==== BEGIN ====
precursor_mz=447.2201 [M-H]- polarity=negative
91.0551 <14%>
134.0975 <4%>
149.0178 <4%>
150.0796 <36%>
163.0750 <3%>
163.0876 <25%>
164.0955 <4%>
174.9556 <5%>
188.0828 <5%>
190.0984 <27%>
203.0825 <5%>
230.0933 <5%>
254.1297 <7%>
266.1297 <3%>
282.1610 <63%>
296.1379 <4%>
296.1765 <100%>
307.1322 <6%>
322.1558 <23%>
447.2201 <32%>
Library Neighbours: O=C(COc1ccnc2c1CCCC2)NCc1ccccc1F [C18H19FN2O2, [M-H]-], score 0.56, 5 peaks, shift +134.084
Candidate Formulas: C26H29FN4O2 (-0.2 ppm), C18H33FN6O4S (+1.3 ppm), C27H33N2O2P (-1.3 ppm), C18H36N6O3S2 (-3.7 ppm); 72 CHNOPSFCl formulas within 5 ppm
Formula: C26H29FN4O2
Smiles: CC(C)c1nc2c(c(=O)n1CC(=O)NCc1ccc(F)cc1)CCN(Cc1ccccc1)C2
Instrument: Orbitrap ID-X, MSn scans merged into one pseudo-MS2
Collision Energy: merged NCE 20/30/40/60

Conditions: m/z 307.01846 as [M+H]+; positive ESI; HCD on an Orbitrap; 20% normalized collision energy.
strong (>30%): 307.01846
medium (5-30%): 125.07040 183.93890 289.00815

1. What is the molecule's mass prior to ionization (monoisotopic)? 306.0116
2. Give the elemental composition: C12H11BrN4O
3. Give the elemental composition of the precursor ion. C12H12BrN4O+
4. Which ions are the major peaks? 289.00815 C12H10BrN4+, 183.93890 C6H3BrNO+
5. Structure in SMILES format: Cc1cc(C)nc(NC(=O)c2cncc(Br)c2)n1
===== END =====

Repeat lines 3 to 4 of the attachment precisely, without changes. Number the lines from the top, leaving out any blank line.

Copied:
134.0975 <4%>
149.0178 <4%>